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Al Qaeda in Iraq targets Baghdad’s developing police force

The Iraqi Army is gradually handing responsibility for Baghdad security to Iraq's developing police force – a transition Al Qaeda in Iraq is exploiting with increased attacks.

A policeman directs traffic in central Baghdad August 9. Iraq is arming some of its traffic police in the capital with AK-47 assault rifles after two dozen of the "easy targets" have been killed and wounded recently in militant assaults, authorities said.

Saad Shalash/Reuters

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As US combat forces leave the country, Al Qaeda in Iraq (AQI) appears to be creeping back into the Iraqi capital in a bold campaign of shootings, bombings, and intimidation focusing on undermining Baghdad’s developing police force.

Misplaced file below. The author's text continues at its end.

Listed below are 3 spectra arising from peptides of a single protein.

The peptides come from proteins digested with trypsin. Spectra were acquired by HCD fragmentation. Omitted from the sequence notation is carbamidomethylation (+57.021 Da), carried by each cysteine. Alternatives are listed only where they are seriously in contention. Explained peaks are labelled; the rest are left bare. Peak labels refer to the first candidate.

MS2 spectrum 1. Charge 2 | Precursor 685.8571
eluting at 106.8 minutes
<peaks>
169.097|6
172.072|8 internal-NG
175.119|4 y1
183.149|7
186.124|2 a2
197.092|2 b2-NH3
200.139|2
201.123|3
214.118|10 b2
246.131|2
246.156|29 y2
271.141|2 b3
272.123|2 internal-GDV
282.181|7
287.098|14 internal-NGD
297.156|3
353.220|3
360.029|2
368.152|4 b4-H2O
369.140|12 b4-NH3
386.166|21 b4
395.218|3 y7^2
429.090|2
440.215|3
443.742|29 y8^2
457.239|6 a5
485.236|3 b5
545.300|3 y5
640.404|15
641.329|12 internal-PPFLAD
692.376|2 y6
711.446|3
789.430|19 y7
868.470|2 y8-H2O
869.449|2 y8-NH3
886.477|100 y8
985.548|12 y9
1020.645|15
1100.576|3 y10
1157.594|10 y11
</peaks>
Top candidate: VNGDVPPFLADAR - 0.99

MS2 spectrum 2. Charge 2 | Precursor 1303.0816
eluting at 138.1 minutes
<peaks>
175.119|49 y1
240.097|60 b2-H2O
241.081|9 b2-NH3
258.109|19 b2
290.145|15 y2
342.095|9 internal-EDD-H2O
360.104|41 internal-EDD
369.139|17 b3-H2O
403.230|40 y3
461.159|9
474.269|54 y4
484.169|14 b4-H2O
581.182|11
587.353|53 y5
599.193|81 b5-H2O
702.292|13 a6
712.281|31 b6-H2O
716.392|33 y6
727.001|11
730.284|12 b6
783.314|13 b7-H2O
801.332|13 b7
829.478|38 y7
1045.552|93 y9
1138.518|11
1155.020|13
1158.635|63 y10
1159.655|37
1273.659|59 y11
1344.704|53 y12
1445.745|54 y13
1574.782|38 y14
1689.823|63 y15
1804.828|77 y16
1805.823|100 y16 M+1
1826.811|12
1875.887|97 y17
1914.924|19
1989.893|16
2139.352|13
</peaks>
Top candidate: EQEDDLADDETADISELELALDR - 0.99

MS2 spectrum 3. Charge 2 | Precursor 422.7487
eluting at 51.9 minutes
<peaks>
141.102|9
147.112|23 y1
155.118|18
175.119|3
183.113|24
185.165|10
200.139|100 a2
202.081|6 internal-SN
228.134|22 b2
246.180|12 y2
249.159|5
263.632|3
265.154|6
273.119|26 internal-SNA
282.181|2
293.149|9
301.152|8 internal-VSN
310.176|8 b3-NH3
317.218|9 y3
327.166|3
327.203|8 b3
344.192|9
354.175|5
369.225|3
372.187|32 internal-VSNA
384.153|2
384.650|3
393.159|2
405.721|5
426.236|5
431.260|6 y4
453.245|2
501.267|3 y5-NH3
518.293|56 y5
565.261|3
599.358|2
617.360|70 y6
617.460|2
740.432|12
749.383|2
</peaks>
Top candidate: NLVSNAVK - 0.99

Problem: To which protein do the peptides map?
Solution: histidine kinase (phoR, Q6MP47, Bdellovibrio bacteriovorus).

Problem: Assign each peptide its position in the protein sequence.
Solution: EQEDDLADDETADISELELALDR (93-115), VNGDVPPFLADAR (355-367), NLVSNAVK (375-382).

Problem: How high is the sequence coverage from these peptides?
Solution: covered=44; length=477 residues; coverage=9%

Almost daily attacks on police and traffic police in Baghdad and Anbar Province west of the capital in the past two weeks have killed almost 30 police.

US military officials say those attacks have increased as the Iraqi police have taken more responsibility from the Iraqi Army in – a move eventually intended to allow Iraqi soldiers to move out of the cities and defend Iraq’s borders.

“It’s certainly about intimidation of the population and the police and certainly about Al Qaeda trying to reassert themselves in areas where they’ve been limited in freedom of movement,” said Maj. Gen. Steve Lanza, spokesman for US forces in Iraq.

Lanza said that the fact that security forces have remained at their posts during the attacks, unlike during the height of the insurgency when they commonly abandoned them, was evidence of a maturing Iraqi police force and Iraqi Army.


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